Patient Assistance Programs are structured to support patients who cannot afford expensive brand-name prescription medications. Using a copay card or coupon, patients can offset some of what they have to pay out-of-pocket at the pharmacy. However, commercial health insurance plans and their pharmacy benefit managers have introduced copay accumulator programs that counter the assistance programs.
A Few Definitions
First, lets review some health insurance terms:
Co-insurance: A percentage of cost that a patient needs to pay for a covered service. This is above and beyond the deductible. E.g. Insurance covers 80%, patient covers 20% – the 20% is the co-insurance.
Copay: A flat fee that commercial health plans require a patient to pay to receive a health service
Deductible: The amount that the patient has to pay for covered healthcare services before the insurance plan starts paying.
Copay accumulator: A insurance tool that prevents copay card/coupon payments from contributing to the patient’s deductible or out-of-pocket costs. While the card contributes to the cost of the prescription, it does not reduce the patient’s share in drug costs.
Copay maximizer: A copay accumulator where the maximum value of the copay card/coupon is applied throughout the benefit year.
Utilization Management: When an entity responsible for paying most of the cost of the care, determines when, where, or if a treatment can occur.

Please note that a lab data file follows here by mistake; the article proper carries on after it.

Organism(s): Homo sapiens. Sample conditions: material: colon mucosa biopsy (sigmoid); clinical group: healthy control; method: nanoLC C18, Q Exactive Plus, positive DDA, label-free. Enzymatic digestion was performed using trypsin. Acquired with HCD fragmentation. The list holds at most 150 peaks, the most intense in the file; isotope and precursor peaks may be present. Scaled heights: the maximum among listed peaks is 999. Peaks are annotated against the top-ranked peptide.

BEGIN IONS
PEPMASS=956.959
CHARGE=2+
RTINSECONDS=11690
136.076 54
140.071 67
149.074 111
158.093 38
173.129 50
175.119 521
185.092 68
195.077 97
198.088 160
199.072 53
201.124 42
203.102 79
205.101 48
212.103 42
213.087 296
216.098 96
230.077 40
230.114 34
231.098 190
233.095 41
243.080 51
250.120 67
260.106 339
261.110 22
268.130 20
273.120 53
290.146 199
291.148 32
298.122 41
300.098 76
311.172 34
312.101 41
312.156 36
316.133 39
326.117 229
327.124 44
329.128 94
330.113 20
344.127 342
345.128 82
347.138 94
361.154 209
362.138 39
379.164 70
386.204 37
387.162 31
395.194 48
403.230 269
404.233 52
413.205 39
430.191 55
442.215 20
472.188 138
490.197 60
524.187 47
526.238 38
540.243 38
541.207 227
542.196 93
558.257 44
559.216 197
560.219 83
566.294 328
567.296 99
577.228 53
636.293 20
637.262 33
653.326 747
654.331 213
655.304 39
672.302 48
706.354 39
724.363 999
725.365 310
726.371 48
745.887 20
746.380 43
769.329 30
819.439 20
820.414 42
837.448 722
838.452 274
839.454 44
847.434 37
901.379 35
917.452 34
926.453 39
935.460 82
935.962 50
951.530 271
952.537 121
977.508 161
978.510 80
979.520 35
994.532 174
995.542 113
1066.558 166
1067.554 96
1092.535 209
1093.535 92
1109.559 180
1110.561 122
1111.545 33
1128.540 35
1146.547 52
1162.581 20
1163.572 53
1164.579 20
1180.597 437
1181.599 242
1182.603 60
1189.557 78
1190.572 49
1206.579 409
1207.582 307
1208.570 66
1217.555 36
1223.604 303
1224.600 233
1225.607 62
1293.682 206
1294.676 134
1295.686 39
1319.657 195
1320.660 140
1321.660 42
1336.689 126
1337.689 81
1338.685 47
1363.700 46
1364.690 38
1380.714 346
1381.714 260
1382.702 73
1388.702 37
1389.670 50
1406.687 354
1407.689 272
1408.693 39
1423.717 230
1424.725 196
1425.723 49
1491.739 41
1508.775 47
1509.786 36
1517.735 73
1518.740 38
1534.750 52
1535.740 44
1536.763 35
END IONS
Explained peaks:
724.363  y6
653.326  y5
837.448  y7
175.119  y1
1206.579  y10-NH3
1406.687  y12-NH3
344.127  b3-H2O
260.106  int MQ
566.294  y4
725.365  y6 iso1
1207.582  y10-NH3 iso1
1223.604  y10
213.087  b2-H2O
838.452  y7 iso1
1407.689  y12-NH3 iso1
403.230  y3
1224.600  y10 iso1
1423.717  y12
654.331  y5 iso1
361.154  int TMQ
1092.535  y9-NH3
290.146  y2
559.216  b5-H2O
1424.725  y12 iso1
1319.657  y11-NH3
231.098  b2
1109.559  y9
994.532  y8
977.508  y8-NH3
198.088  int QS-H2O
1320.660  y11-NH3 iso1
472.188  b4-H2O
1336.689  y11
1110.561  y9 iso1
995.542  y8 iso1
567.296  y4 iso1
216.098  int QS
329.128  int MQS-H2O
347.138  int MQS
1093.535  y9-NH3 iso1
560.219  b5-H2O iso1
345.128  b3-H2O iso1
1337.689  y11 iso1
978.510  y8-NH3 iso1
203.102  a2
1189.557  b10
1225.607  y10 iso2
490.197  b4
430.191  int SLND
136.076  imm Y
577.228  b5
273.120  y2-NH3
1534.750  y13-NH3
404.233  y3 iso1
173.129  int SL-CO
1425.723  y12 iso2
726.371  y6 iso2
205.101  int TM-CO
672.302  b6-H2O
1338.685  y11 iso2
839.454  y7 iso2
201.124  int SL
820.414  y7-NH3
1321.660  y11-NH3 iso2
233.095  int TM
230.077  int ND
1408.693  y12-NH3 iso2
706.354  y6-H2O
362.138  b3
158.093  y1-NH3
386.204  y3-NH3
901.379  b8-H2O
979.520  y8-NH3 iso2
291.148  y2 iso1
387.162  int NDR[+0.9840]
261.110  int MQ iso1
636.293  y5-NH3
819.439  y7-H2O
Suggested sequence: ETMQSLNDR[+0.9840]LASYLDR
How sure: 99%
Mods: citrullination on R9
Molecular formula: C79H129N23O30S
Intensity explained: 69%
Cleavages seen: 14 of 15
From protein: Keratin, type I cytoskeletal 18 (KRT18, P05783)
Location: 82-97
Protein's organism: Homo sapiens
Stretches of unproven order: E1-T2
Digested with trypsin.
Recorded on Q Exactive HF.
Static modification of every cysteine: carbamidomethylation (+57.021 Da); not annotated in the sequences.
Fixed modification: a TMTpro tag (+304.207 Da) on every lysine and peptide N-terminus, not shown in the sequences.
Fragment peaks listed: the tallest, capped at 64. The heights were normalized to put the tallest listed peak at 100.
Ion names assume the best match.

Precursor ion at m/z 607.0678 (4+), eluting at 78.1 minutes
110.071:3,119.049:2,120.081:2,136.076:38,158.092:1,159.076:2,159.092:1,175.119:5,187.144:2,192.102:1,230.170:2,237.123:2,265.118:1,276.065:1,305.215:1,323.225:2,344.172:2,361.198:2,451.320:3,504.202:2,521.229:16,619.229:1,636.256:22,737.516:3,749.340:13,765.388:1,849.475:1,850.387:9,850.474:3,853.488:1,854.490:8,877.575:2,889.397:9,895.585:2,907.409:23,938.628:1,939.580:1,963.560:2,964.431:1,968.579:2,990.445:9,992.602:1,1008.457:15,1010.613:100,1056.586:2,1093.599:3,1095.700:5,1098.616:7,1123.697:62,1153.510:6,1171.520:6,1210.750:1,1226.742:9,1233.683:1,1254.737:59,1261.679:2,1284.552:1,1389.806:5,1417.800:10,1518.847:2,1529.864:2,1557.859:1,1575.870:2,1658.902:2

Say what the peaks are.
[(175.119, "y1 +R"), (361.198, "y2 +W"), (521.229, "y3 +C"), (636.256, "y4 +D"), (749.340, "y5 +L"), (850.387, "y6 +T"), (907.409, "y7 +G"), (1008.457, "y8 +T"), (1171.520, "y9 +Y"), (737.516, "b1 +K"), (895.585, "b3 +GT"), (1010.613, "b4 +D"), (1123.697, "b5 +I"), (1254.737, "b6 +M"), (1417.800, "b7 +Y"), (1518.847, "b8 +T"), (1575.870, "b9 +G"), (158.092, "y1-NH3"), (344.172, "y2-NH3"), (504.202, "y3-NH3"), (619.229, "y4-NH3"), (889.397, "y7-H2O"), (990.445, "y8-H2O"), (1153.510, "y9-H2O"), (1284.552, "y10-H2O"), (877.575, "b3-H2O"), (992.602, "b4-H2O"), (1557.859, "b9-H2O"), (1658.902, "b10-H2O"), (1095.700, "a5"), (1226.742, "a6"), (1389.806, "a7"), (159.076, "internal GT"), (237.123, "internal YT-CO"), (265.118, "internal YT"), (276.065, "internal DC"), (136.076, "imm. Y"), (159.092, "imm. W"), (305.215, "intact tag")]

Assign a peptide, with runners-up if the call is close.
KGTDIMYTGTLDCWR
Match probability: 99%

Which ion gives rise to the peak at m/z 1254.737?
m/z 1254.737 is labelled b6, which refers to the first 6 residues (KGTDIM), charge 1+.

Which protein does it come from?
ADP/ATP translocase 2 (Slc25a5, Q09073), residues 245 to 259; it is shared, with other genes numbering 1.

How copay accumulators Impact Patients
The copay accumulator or maximizer program—a utilization management tool— contradicts the whole premise of copay coupons/cards. They do this by eliminating the intended savings for patients who cannot afford expensive prescription medications. The insurer or pharmacy benefit manager accepts the copay card or coupon as payment, but do not apply it to a patient’s out-of-pocket limit.
Insurers argue that when patients are fully responsible for their deductible they will be more frugal, (e.g. choosing generics). However, a majority of drugs for chronic and rare conditions do not have a cheaper generic alternative. Therefore, when faced with this reality, vulnerable patient populations may forego treatment consequent to their out-of-pocket burden.
Consider the following findings:
- In 2020, those enrolled in large employer plans paid on average 26% in co-insurance (26% for a $10,000 is $2,600)
- In 2020, the average deductible amount was $1,644
Lack of sufficient copay assistance can lead to non-adherence to treatment and worsen a person’s health.
Policy Efforts from Providers and States
In a policy brief released last year, the American Society of Clinical Oncology (ASCO) expressed concern with how the copay accumulator programs affect patients and the clinical staff who care for them. Physicians and other clinical staff often end up spending significant time identifying financial resources so their patients can continue treatment. They also have to explain to patients why their deductible is not reduced by the copay cards/coupons.
ASCO vehemently opposes this utilization management tactic by health plans and has urged CMS to ban its use. They have appealed to private plans and PBMs to maintain transparency around these programs so patients are not left in the dark.
Several states have introduced legislation to stop health plans from implementing the accumulator programs. The latest count includes 14 states and Puerto Rico. Federally, CMS rule allows health plans to use copay adjustments, regulation is deferred to the state policy.
Copay Accumulators: How Insurers Get Paid Twice
Surabhi Dangi-Garimella, Ph.D. is a biologist with academic research experience, who brings her skills and knowledge to the health care communications world. She provides writing and strategic support to non-profit groups via her consultancy, SDG AdvoHealth, LLC.